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Anita Hassanandani’s pregnancy announcement is proof that ‘well-wishers’ see late pregnancy as an opening to give unsolicited advice!
TV actor Anita Hassanandani recently announced her first child with her husband. At 39 years, her pregnancy was not looked upon favourably by her well-wishers and many of them went on to advice her against it. A lot of her apprehensions stemmed from the advice from these people.
Anita’s case sheds light on a largely unacknowledged fact about our society. Late pregnancies, are often seen as a license for well-wishers to give advice, even when such advice is not asked for. They are often used as a ticket for well-intentioned relatives and friends to make caustic remarks.
“But, are you sure about going through with this pregnancy, Avni?” Avni’s wrinkly old neighbour asked her. “Don’t mind my saying, but you are well in your thirties. Late pregnancies are no joke. More often than not, they are accompanied by numerous health risks for both the mother and the baby. I care about you, my dear. And I do not want to see you put yourself in grave danger this way. For all you know, this could turn out to be a harrowing experience for you.” Crestfallen, Avni’s eyes turned moist.
Avni and Kunal were married for years before finally conceiving. So, when the news of their pregnancy was confirmed, they couldn’t believe it themselves. Although initially ecstatic, they had their apprehensions. After all, Avni had just turned 39. Conceiving in the late 30s brings with it its own set of challenges.
Their news marked the onset of multiple sessions with their doctor. The doctors educated them about the potential health risks, how best they could be averted and the necessary safety measures to undertake. After several such consultations, their faith was finally restored and confidence reinstated. They were prepared for any eventuality.
Avni’s neighbour was one of the many ‘well-meaning’ people who had tried to dissuade her from going through with this pregnancy. From health risks to them being old and wrinkly when their kids started school, the reasons cited were endless.
Kunal had asked her to take people’s advice with a pinch of salt. But, despite her best attempts, each time a person offered her pregnancy related advice, her heart filled with dread. She would start second-guessing her decision and her mind would start working in overdrive. To the extent that she would drive herself into a mad frenzy.
Just like Avni, there are millions of women the world over who conceive later than the accepted societal age range for conception. Some are not left with much choice in the matter. But, for others, it is a well thought out, carefully planned decision.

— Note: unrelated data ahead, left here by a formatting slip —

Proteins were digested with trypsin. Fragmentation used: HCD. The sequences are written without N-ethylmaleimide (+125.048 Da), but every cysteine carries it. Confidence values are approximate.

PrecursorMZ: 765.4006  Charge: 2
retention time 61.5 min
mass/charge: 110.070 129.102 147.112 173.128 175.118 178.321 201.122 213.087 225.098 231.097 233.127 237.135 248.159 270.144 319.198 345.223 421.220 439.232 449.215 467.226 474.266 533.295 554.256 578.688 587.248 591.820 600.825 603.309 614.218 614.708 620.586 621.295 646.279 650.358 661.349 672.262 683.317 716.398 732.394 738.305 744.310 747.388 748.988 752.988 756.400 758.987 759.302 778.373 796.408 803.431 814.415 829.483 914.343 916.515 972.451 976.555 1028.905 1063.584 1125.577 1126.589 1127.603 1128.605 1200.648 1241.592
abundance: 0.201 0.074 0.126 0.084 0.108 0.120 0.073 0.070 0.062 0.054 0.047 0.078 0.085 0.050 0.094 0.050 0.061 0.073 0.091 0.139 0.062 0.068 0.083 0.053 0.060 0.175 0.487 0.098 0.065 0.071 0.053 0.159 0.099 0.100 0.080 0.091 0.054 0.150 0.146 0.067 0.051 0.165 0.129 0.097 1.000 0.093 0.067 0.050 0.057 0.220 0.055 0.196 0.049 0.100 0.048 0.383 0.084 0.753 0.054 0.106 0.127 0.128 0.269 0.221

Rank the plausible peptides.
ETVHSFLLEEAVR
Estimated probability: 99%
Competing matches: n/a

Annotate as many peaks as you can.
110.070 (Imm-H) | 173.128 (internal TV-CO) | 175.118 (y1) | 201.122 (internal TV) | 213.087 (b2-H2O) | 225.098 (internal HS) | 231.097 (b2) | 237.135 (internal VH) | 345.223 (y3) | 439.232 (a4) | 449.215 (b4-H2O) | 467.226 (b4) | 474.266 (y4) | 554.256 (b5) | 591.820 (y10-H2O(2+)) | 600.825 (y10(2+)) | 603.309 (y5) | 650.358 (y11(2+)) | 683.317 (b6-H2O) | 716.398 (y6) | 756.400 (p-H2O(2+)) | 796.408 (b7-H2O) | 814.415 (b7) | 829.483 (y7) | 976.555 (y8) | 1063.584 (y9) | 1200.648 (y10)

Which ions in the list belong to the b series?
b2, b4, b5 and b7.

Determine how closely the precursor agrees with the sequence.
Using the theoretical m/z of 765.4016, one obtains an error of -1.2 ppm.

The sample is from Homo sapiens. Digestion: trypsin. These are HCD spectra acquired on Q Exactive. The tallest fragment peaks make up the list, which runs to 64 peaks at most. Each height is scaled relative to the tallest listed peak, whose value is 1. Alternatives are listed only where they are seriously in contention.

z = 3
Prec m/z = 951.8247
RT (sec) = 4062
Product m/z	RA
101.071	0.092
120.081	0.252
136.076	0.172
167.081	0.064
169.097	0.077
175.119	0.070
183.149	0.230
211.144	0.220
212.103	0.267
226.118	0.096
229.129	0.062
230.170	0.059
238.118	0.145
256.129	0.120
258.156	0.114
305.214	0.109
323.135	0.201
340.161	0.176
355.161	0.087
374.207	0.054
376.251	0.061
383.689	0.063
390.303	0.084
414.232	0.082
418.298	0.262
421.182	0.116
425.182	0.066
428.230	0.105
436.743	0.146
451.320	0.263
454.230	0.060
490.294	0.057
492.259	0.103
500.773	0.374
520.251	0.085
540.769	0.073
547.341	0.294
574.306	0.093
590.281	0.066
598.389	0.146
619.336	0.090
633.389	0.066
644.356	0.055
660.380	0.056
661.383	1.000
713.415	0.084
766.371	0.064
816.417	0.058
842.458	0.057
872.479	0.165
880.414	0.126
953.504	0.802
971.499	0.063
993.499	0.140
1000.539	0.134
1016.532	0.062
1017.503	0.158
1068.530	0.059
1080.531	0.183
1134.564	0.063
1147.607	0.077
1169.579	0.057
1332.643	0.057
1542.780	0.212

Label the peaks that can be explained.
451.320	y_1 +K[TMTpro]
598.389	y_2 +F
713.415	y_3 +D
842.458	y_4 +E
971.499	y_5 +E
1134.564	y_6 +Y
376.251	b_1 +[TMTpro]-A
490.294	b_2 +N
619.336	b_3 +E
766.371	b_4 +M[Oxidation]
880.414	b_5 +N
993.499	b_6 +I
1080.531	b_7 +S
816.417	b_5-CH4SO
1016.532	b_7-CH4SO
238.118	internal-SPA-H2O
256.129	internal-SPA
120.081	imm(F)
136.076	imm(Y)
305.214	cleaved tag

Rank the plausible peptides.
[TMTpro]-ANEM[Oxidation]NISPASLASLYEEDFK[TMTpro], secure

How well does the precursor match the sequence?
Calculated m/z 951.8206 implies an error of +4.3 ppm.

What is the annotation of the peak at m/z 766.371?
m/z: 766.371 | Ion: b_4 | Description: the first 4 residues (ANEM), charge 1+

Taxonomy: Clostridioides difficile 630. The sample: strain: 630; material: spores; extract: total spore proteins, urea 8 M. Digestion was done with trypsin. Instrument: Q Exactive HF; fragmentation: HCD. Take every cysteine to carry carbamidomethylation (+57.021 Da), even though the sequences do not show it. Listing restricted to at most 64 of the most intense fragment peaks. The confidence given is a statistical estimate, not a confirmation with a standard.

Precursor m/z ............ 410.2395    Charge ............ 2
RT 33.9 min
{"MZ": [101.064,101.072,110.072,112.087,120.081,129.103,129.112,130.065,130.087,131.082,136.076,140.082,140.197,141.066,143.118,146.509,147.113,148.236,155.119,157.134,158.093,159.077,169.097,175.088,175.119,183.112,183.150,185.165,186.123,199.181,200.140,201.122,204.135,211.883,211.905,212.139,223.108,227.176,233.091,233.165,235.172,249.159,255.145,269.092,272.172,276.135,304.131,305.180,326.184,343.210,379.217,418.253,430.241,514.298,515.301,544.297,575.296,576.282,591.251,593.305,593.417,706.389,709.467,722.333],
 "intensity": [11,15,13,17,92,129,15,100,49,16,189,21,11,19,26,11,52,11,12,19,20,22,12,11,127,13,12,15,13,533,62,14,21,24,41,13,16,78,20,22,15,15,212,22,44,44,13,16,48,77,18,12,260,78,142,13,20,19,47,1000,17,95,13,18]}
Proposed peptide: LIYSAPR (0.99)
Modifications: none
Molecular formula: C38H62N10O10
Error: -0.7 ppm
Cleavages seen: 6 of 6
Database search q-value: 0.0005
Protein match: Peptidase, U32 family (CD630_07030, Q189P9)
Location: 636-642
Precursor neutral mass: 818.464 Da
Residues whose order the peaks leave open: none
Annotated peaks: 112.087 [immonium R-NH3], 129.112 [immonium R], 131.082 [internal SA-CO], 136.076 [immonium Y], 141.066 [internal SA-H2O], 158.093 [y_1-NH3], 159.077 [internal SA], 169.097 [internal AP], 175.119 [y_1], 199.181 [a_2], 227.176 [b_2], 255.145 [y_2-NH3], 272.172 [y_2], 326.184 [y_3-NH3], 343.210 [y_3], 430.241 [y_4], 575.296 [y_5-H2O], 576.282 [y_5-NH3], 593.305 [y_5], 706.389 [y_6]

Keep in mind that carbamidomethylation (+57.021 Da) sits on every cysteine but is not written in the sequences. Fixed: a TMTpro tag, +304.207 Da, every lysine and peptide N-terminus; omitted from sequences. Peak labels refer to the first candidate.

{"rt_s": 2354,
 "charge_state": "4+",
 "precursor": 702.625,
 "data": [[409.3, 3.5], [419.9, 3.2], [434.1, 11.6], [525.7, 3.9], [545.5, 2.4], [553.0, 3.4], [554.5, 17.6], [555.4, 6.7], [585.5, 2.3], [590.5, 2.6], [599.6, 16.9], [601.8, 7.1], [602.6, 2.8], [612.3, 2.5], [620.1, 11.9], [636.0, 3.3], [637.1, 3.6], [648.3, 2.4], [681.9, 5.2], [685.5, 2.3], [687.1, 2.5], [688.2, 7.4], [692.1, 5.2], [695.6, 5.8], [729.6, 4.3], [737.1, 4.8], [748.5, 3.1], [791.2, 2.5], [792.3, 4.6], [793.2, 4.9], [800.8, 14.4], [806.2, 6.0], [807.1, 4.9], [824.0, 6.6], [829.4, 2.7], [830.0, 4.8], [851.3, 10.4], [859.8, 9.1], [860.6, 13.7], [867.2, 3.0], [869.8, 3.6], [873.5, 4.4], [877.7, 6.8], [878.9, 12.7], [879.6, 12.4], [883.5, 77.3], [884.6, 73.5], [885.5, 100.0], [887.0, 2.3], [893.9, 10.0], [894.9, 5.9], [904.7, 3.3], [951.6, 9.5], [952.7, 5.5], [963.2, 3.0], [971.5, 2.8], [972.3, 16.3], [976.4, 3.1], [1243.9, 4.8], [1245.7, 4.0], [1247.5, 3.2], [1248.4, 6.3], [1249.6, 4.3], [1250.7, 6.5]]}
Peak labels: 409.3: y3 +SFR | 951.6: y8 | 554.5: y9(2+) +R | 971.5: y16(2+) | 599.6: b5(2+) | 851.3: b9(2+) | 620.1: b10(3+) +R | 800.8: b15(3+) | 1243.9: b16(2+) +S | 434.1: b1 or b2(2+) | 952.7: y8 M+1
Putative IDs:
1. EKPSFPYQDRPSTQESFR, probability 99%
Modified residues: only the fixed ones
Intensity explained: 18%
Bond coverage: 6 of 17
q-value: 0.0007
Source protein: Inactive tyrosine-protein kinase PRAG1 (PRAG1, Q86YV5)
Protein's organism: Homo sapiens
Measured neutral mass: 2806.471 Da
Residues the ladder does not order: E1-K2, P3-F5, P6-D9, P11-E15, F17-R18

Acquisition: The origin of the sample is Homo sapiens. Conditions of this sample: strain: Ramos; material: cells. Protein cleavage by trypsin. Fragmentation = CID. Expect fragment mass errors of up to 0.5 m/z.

A lot of women today choose to have stable careers and a good financial standing before planning for a family. Thus they choose to conceive in their late thirties or early forties.
This is sustained through women becoming more health conscious and medical science making monumental progress in recent years. Therefore, a woman choosing to become a mother in the autumn of her life is no longer considered an anomaly.
But, all said and done, naysayers still exist, ones who continue to demoralise to-be parents.
But, why do these so-called well-wishers feel the need to offer advice? Especially unsolicited one? Although, it sounds counterintuitive, most people do mean well. They offer advice based on their own personal experiences or those of close ones. Sometimes crossing personal boundaries while doing so.
They do this with the intent to help. What they however fail to see is the pressure they exert on the already worried expectant parents. Most expectant parents take the decision after weighing all the pros and cons and in consultation with their doctors.
So, when someone attacks them with rude comments in the guise of ‘well-intentioned’ advice, it could have far-reaching effects. These parents already have their own misgivings, which are heightened by such comments. A direct consequence of this could be them attempting something that goes against the advice of their doctors.
Furthermore, motherhood is a different experience for different people. No two people will experience it the same way. The old adage goes – If you can’t say anything nice, don’t say anything at all. And this is what every person should swear by especially when offering advice to soon-to-be parents.
Expectant parents should learn to selectively filter out conversations which threaten their peace of mind. Only you and your doctors know what is best for your family. As long as you are going for routine health check-ups, following protocol, taking adequate safety precautions, the world be damned!
Picture credits: Stills from the actor’s Instagram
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HR by profession, but a writer by choice, I find creative respite through writing.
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